Who We Are

Today our mission is to enrich the community through wildlife conservation and education.  And when you are a cause based organization, you have to be able to interact with people.

Every year we see a lot of people here at the Topeka Zoo.   The Census Bureau estimates that are metropolitan service area consists of about 234,000 people.   In 2016, our annual attendance was just over 203,000.  That translates to a market saturation rate of 86%.  As impressive as those numbers are, you may be asking yourself who actually uses the zoo? Zoos are places for kids, right? This statistic might surprise you. Last year, 49% of the people that came to the zoo were adults.   We see a lot of parents and grandparents that make up our user base. Our typical users also include senior centers who want to share special experiences with their residents.  It also includes school groups and corporations who use our facility for both meeting spaces and places to celebrate their workforce.

We are not one of the biggest zoos in the country. Nor, do we want to be. Our size is embraceable. Our size is an advantage.  It’s easy for a mother to push a stroller through our zoo. It’s easy for grandparents to take their grandchildren to our zoo.

Our job is to inspire the people we interact with.  We want to build meaningful connections between our guests and wildlife and the wild places the animals represent.  The bigger the inspiration, the stronger the connection and the more likely a person will be to become a better steward for our natural world.

One of our goals is to create positive long lasting memories in our guests.  We do this because we know that the stronger the memory the more likely they will be to make choices that will benefit the wildlife we serve.  It might be a simple choice to purchase an animal friendly product.  It might be a life changing choice that influences their education and work plans.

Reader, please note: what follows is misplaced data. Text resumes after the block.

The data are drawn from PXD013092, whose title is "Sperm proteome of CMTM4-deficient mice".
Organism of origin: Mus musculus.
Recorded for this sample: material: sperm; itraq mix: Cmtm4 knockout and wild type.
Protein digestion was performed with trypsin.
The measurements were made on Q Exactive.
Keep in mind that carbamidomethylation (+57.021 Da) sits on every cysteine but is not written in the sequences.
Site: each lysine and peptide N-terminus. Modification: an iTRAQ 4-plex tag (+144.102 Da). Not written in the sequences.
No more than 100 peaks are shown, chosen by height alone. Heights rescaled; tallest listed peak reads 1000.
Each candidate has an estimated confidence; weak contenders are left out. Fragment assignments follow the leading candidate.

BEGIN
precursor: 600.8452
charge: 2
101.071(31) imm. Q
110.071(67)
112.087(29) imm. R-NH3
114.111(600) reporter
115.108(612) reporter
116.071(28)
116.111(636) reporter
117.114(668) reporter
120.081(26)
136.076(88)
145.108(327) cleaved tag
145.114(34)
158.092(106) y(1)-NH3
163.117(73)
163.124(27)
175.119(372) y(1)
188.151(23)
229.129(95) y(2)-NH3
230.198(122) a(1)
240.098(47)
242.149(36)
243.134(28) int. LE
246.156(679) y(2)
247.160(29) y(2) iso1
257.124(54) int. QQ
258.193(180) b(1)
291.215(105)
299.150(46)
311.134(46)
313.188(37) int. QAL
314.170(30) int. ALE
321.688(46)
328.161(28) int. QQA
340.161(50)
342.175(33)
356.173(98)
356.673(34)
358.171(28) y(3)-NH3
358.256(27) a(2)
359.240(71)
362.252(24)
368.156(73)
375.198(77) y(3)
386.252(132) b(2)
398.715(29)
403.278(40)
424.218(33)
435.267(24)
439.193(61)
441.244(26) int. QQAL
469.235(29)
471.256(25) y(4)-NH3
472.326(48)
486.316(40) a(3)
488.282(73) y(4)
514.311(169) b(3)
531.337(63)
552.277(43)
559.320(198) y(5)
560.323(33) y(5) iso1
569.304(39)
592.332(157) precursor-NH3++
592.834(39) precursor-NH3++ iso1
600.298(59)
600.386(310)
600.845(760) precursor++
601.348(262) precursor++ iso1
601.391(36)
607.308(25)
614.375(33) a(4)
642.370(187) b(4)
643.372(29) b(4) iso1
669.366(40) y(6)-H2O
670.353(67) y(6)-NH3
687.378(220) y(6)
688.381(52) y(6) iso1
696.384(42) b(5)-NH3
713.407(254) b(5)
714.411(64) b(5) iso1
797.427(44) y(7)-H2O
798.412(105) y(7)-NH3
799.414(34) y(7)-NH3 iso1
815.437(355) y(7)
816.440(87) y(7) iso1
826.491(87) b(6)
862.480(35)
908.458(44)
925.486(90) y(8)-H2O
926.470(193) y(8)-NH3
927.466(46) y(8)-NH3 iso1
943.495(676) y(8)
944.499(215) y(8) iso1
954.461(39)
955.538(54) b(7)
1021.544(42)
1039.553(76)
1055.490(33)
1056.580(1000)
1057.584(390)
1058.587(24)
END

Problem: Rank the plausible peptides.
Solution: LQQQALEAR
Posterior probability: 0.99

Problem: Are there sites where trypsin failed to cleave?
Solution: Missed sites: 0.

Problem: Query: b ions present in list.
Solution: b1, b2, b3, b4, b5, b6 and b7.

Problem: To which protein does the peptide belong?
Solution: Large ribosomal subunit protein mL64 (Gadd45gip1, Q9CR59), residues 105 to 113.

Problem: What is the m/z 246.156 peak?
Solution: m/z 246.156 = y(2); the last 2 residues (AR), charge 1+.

Today, our animal care programs focus on wellness.  They are programs that the animals participate in to help us monitor and improve their health and quality of life.  We can conduct a complete cardiac ultrasound procedure on a fully awake gorilla.  We get voluntary blood samples from elephants, bears, tigers and lions.  Our program for managing geriatric elephants is among the best in North America.  Our staff never set out to be better than any other zoo.  Their goal was and is to provide the best care possible for the animals that live here.  We will continue to help pioneer this approach to animal care.

AZA accreditation means we focus our mission on two key concepts.  One of which is Education.  We conduct passive, informal and formal education.  Our education programs occur at our zoos, at schools and other venues like libraries and retirement centers.  In 2016, over 20,000 people participated in our formal education programs.

The other component is conservation.  Our conservation efforts are local, regional and international. We lead the charge of the Kansas accredited zoos in monarch butterfly conservation. It was through monarch butterfly conservation that we introduced our community to citizen science. Nationally we are part of the black footed ferret reintroduction program. When we started working with this program in 2007 the black footed ferret was the most endangered mammal species in North America. Thanks in part to our efforts, it is making a recovery.

And we support conservation around the world. Whether it’s elephants, African painted dogs, or tigers in Southeast Asia, our community is making positive impacts on wildlife a half a world away. Patrons of Blind Tiger who drink Tiger Bite IPA are helping to fund the salary for this Ranger who is on the ground in Sumatra working daily to prevent the illegal killing of Sumatran tigers. While at the same time, here at home we breed Sumatran Tigers.  For the endangered species we work with at our zoo, our goal is to collaborate with partners to be able to manage enough genetic diversity to manage a population under human care for 100 years.  Then, during that 100 year time frame, we try to fix problems in the range territories of these endangered species.   Once the problems are fixed, we focus on reintroduction back to the wild..

We are greatly woven into the fabric of the quality of life in our community.  Since the Lions Pride exhibit was built in 1989 – the last exhibit of the World Famous Topeka Zoo era – over 5 and a half million people have come to our zoo.  Today, we have over 5300 household memberships that represent more than 20,000 individual members.  Zoo attendance accounts for 30% of the attendance to Arts and Culture events.

 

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